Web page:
Combes-edge, Buxton, Fairfield, Fernilee or Ferney-Ley, and Great-Hucklow, are parcel of the Duchy of Lancaster manor of the High-Peak, on lease to the Duke of Devonshire. Ralph le Archer held a messuage and lands in Great-Hucklow in the reign of Edward I., by the service of keeping the King’s forest with a bow and arrows. (fn. n40) A considerable freehold estate, then called a manor, in Great-Hucklow, belonged to the Earl of Newcastle in the reign of Charles I. This estate was sold to John Bagshaw, Esq., of Hucklow; from whom it passed by descent to the family of Rich, and the principal part was purchased a few years ago by John Radford, Esq., of Smalley.
The manor of Grindlow, by the name of Greneslaw in Pecco, was given by King John, in 1199 or 1200, to the monastery of Lilleshull, in Shrop shire. (fn. n41) King Edward VI., in 1552, granted it, by the name of Greenlowgrange to. Sir William Cavendish (fn. n42) : in 1641, it belonged to William Caven dish, Earl of Newcastle; being then valued at 156l. 8s. per annum. It is now vested in the daughters of the late Honourable William Cockayne, as representatives of their mother, who was heiress of the late Serjeant Hill.
The manor of Hazlebach, or Hazlebadge, (Heselebec), belonged to Wil liam Peverel at the time of the Domesday Survey. In the fourteenth cen tury it was in the family of Strelley (fn. n43); afterwards in the Vernons (fn. n44); and is now by inheritance the property of his Grace the Duke of Rutland.
The manor of Highlow belonged in the reign of Edward II. to an ancient family of the name of Archer, supposed to have been extinct at an early period. In the following century, Highlow became the property and seat of a younger branch of the family of Eyre; one of whose descendants, in the early part of the eighteenth century, took the name of Archer. (fn. n45) After the death of John Archer, Esq. (fn. n46), it was sold under a decree of Chancery (in 1802), to the late Duke, and is now the property of his Grace the present Duke of Devonshire. Offerton, which was a seat of the Eyres is now a farm of the Duke of Devonshire’s.
The manor of Little-Hucklow, which was for many generations in the family of Foljambe, is now the property of William Carleile, Esq.
The manor of Stoke was sold, in or about the year 1473, by Henry Lord Grey, of Codnor, to Robert Barley, Esq., of a younger branch of the Barleys of Barlow, whose posterity resided at Stoke for several generations. In the reign of Charles I. it was one of the manors of William Cavendish, Earl of Newcastle. Jacinth Sacheverell was lord of the manor of Stoke in 1656. It is now the property of the Honourable John Simpson, second son of the Right Honourable Lord Bradford, whose father, the first Lord Bradford, acquired it in marriage with the heiress of Simpson. Stoke-hall is in the occupation of Robert Arkwright, Esq.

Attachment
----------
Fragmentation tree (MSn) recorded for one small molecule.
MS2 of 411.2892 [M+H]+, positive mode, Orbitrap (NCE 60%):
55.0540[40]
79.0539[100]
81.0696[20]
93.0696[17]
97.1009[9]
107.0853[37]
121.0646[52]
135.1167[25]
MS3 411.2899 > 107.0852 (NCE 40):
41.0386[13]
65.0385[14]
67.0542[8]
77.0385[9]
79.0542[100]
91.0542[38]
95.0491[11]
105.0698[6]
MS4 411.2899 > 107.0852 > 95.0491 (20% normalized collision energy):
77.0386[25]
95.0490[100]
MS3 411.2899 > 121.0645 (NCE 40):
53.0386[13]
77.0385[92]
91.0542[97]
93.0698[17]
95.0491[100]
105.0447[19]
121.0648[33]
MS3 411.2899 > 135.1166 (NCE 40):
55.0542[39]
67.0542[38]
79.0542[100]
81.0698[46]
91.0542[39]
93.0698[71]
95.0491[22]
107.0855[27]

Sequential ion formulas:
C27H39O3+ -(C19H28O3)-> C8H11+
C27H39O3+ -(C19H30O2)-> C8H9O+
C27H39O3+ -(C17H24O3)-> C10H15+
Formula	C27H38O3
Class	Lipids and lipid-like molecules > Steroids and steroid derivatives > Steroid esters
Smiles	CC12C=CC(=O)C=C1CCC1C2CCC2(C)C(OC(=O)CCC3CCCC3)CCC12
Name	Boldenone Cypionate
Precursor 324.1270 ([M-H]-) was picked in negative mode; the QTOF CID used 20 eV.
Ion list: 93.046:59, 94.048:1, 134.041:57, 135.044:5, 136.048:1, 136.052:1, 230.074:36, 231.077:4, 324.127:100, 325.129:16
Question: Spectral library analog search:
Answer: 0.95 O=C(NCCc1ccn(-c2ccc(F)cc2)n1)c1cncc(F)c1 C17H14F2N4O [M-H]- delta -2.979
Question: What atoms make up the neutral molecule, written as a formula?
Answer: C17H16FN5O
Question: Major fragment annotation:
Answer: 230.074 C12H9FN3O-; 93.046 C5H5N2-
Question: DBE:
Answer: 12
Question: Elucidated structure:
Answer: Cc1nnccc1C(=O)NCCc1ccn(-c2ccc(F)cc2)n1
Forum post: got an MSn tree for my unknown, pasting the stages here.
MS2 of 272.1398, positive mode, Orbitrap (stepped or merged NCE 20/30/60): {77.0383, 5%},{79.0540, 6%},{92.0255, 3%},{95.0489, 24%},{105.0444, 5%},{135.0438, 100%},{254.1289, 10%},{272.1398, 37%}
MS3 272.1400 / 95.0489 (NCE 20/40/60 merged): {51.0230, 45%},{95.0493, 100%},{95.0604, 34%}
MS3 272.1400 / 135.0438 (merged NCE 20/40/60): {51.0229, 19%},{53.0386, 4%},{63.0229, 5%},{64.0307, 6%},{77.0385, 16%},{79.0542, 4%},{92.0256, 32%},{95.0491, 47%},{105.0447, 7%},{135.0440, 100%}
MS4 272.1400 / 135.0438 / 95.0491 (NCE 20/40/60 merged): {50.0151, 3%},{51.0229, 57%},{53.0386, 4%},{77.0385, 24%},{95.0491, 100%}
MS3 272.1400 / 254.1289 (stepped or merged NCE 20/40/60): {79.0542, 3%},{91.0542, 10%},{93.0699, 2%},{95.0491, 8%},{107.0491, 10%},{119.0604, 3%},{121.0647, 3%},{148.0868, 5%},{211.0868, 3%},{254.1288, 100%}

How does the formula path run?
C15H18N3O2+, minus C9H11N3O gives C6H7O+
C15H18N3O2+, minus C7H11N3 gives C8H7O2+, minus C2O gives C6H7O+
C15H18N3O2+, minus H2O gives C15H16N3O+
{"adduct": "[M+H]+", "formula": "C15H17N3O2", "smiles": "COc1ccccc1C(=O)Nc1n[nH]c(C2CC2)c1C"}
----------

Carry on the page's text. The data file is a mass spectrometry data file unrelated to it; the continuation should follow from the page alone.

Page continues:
The manor of Thornhill belonged to a family, who took their name from the place of their residence; and by whom it was conveyed, about the latter end of the fourteenth, or beginning of the fifteenth century, to the Eyres of Hope. John Eyre, of Hope, sold it, in or about the year 1602, to Adam Slack, of Tideswell, yeoman; by whose family it was alienated, in 1613, to Thomas Eyre, Esq., of Hassop, ancestor of Francis, Earl of Newburgh, who is the present proprietor.
Shalcross (fn. n47), in this parish, was for many generations the residence of an ancient family, to whom it gave name. John Shalcross, Esq., the last heir male, sold it to his son-in-law, Roger Jacson, Esq., of whose nephew it was purchased by Mr. Foster Bower, uncle of Francis Jodrell, Esq., of Henbury, in Cheshire, the present proprietor.
The parochial chapelry of Fairfield lies about eleven miles from Hope, and within a mile of Buxton, part of which, as before mentioned, is in Hope parish. (fn. n48) The minister of the chapel is appointed by six resident governors, pursuant to letters-patent of 37 Eliz.; by which the gover nors of the perpetual chapel of Fairfield, and of the alms-houses there to be erected for six poor persons (of which foundation, if it took effect, there is no trace), were incorporated, and empowered to hold lands, and to pur chase to the amount of 40l. a year. In default of the governors appointing a minister within six months after a vacancy, the appointment lapses to the Dean and Chapter of Lichfield. William Dakin, Esq., one of the present go vernors, is a lineal descendant and namesake of one of those appointed by the letters-patent.
The charity-school at Fairfield was founded in 1662, by Anthony Swan, and endowed with a rent-charge of 4l. per annum, " towards the daily maintenance and bringing up at school of ten of the poorest children of the town and chapelry." In the year 1772 an allotment of land was made to the school under the inclosure act, which now lets for 44l. per annum.
HORSLEY, in the hundred of Morleston and Litchurch, and in the dean ery of Derby, lies about six miles nearly north from Derby. The parish contains the townships of Horsley, Woodhouse, and Kilburn, and the parochial chapelry of Denby.